optimizing muscle gains, have your free T3 checked before using any T3, yet
during your full dose androgen regimen. Try to bring your free T3 levels up to
~7.0-7.4 pmol/L. Your doctor may use conventional units on your blood work
which means it will read in “pg/dL”. If that’s the case bring your
levels up to about 450-480 pg/dL. Doing this will allow optimal caloric intake
while minimizing fat gain, as well as optimize the anabolic actions of the
androgens you are using.

In summary, GH acting primarily through IGF-1 is a very
powerful anabolic hormone. So powerful that the body has set in place complex
systems to control the anabolic effects of both GH and IGF-1 in order to
prevent unnatural muscle growth. These systems have thwarted our attempts at
using bolus injections of GH and IGF-1 in their isolated forms to grow beyond
what nature intended. Hope may be on the horizon however, as new ways of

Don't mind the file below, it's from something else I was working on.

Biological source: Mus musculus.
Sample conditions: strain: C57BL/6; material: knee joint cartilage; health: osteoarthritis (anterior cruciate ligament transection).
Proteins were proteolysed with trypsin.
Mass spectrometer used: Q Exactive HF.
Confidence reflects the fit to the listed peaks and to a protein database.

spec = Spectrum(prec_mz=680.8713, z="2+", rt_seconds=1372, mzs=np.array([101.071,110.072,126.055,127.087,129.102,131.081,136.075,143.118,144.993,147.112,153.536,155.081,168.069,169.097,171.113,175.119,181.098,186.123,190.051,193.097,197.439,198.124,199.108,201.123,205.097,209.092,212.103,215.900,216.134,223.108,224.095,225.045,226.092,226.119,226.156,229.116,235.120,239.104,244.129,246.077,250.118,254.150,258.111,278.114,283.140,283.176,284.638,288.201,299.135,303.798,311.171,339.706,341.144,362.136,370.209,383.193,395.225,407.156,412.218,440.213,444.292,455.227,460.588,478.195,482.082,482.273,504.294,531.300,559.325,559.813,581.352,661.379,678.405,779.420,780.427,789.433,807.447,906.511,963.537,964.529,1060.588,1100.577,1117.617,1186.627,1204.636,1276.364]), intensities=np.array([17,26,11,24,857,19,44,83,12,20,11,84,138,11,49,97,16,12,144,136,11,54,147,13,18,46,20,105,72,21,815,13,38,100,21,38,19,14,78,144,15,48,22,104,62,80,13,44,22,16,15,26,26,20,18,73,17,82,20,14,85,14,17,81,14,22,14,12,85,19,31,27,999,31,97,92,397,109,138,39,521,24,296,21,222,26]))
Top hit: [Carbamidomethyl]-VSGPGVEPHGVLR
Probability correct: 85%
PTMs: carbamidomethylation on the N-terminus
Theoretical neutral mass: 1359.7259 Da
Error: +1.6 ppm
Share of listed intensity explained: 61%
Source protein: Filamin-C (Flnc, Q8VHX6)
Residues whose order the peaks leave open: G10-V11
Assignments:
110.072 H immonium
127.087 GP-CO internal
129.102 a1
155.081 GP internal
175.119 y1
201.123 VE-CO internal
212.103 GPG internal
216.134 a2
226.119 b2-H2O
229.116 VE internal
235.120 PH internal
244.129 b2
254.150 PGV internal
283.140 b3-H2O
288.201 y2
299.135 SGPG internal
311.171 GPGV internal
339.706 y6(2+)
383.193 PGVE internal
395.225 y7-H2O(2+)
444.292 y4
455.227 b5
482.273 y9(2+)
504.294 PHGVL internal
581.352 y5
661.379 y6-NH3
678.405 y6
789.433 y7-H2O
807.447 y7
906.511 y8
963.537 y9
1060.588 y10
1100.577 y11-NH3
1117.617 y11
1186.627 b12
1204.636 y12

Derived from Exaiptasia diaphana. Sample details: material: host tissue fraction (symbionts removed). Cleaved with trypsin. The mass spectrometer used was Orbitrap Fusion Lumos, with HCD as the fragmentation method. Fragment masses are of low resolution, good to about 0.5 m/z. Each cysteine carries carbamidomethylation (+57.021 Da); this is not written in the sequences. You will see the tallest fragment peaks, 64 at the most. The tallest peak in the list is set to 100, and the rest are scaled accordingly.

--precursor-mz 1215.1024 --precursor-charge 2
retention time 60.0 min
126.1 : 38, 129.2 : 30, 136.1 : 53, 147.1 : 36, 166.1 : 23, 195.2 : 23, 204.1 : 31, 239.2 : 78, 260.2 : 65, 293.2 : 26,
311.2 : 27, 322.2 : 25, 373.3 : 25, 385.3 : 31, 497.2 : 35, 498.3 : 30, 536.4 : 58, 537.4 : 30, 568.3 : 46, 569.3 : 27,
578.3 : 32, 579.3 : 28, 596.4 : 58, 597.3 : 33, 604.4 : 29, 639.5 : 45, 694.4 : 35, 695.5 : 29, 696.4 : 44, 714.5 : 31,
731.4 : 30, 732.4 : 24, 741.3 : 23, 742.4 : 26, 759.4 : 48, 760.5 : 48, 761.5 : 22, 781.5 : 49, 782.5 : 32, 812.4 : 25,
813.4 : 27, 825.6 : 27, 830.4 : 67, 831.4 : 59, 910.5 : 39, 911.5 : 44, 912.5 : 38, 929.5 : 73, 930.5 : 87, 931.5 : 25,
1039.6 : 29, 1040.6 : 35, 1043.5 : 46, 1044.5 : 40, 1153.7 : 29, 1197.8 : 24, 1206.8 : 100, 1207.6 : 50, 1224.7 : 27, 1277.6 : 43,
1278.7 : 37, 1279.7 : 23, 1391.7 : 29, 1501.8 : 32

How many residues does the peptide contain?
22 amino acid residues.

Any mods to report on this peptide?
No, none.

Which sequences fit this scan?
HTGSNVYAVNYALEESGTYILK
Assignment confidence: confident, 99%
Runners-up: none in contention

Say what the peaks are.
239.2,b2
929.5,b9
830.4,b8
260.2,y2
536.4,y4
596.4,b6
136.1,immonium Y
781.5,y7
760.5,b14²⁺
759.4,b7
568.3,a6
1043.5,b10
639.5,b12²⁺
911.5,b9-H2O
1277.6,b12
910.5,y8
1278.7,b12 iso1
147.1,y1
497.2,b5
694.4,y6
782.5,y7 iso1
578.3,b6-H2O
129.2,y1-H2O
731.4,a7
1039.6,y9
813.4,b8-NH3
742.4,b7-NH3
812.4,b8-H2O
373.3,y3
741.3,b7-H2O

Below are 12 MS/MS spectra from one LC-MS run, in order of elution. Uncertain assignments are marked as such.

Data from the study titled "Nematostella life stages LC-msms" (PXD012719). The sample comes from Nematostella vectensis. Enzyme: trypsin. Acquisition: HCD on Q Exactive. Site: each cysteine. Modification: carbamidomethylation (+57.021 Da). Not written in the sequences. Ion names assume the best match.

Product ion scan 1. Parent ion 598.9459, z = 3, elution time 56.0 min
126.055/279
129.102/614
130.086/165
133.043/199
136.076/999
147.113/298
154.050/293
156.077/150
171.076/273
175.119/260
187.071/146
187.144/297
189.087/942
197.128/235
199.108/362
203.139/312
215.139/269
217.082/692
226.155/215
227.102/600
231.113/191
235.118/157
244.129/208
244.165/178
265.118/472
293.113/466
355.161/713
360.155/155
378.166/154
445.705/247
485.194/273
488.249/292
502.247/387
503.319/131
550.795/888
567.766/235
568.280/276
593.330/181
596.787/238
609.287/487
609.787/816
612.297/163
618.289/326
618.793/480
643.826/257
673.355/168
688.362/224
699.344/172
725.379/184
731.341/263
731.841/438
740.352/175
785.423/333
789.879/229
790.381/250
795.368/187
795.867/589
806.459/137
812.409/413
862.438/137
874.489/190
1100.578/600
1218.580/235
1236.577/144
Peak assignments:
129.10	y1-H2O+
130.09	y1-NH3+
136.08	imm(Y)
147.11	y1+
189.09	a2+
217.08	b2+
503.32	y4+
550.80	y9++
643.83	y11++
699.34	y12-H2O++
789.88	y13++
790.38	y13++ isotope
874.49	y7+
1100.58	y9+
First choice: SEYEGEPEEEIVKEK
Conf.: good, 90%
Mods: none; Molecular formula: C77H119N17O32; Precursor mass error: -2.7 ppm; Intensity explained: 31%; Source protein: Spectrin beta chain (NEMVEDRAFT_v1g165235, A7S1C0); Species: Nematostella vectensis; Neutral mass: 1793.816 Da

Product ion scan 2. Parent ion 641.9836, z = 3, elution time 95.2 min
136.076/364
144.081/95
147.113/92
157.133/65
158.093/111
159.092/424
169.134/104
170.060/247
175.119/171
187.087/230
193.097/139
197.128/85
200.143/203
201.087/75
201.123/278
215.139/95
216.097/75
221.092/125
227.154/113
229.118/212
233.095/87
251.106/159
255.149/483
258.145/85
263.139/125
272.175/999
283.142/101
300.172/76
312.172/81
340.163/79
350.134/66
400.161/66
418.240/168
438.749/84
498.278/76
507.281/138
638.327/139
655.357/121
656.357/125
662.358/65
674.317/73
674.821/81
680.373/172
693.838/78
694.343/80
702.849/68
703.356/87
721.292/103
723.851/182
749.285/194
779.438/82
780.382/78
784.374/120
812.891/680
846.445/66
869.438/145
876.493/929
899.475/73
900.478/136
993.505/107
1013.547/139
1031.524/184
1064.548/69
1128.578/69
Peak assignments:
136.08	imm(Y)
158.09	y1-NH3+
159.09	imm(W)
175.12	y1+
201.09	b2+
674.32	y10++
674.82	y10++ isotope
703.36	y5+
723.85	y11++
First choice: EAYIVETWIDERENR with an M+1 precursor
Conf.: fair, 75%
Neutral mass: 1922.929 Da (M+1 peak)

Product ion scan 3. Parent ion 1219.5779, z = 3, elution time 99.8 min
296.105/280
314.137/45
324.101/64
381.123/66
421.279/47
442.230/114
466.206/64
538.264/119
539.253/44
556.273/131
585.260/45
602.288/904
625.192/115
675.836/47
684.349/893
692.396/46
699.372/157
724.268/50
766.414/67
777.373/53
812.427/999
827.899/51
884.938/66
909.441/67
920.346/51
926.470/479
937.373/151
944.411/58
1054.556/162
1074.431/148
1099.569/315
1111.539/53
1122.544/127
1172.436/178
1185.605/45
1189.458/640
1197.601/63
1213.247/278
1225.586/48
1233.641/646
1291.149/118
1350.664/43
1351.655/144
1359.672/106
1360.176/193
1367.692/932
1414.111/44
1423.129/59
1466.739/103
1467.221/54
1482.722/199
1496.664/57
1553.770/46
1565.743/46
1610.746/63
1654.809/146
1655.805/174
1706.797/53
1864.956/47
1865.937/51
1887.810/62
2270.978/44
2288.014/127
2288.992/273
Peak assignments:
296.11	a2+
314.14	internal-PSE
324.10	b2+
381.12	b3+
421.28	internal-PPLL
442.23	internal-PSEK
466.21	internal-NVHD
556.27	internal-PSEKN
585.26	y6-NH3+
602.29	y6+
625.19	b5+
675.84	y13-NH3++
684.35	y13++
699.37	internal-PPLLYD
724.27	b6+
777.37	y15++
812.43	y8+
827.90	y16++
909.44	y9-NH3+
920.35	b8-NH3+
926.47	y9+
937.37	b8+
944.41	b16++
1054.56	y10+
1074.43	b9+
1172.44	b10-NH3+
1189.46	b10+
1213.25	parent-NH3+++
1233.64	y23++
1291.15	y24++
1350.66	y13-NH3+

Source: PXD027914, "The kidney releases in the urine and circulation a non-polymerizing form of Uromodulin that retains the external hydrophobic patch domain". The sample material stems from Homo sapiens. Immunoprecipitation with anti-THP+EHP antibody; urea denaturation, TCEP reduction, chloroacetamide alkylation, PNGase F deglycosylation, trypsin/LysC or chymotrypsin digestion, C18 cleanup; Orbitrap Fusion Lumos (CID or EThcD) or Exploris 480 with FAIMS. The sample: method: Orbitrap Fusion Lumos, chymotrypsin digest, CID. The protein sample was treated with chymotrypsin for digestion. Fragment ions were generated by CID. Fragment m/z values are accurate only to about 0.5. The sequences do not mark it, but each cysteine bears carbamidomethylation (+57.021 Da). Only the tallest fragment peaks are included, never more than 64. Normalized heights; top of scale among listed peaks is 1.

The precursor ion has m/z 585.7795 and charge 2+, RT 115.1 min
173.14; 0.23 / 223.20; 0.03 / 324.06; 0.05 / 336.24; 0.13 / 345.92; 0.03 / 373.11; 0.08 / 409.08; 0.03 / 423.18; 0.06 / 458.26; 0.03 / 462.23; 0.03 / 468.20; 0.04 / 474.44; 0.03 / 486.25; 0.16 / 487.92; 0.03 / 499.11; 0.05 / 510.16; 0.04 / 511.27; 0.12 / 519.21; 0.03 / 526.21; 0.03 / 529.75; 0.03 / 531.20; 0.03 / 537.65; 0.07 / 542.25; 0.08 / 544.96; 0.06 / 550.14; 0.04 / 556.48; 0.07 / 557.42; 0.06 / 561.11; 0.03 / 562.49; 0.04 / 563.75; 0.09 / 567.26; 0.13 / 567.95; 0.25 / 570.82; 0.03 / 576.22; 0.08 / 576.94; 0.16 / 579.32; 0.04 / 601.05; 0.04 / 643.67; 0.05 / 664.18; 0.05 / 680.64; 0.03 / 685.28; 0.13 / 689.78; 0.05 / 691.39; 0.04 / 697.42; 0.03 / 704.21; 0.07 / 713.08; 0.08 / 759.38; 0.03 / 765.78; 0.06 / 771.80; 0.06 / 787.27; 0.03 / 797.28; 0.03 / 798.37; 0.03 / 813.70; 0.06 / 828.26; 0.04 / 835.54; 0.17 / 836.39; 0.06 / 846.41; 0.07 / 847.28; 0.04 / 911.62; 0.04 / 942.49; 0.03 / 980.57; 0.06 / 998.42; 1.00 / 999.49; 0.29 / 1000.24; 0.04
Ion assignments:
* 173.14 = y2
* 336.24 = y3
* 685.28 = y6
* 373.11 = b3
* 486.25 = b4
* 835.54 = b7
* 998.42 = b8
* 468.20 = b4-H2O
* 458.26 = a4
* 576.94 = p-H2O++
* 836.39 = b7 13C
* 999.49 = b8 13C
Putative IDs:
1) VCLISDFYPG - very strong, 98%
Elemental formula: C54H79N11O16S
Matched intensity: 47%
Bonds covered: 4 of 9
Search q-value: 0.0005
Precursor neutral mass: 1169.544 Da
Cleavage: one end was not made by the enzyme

increasing GH levels (e.g. MK-677) that more closely matches naturally
occurring secretion patterns show promise, as well as new forms of IGF-1 that
are identical to naturally occurring forms (e.g. Somatokine) show more
predictable anabolic properties with fewer side effects. Initial results are
indeed promising and could lead to the emergence of a mandatory addition to our
present androgen-based regimens.

What would an article about GH be without some useful
discussion of GH! First let me quote a well known bodybuilding advisor named
Daniel Duchaine;

“Wow, is this great stuff! It is the best for permanent
muscle gains….People who use it can expect to gain 30 to 40 pounds of muscle
in ten weeks.”

(Duchaine D. Steroid Underground handbook for men and
women. Venice, Ca: HLR Technical Books, 1982, p.

As many of you may know, GH has not lived up to Mr.
Duchaine’s expectations or any body else’s. Mr. Duchaine later recanted his
previous enthusiasm.

“I’d guess that almost 90% of all athletes taking STH
[growth hormone] got no anabolic results from it (this includes at least two
Mr. Olympia competitors). ”

(Ultimate muscle mass, edited by Dan Duchaine. Mile High
Publishing, Golden Co., 1993, p.20)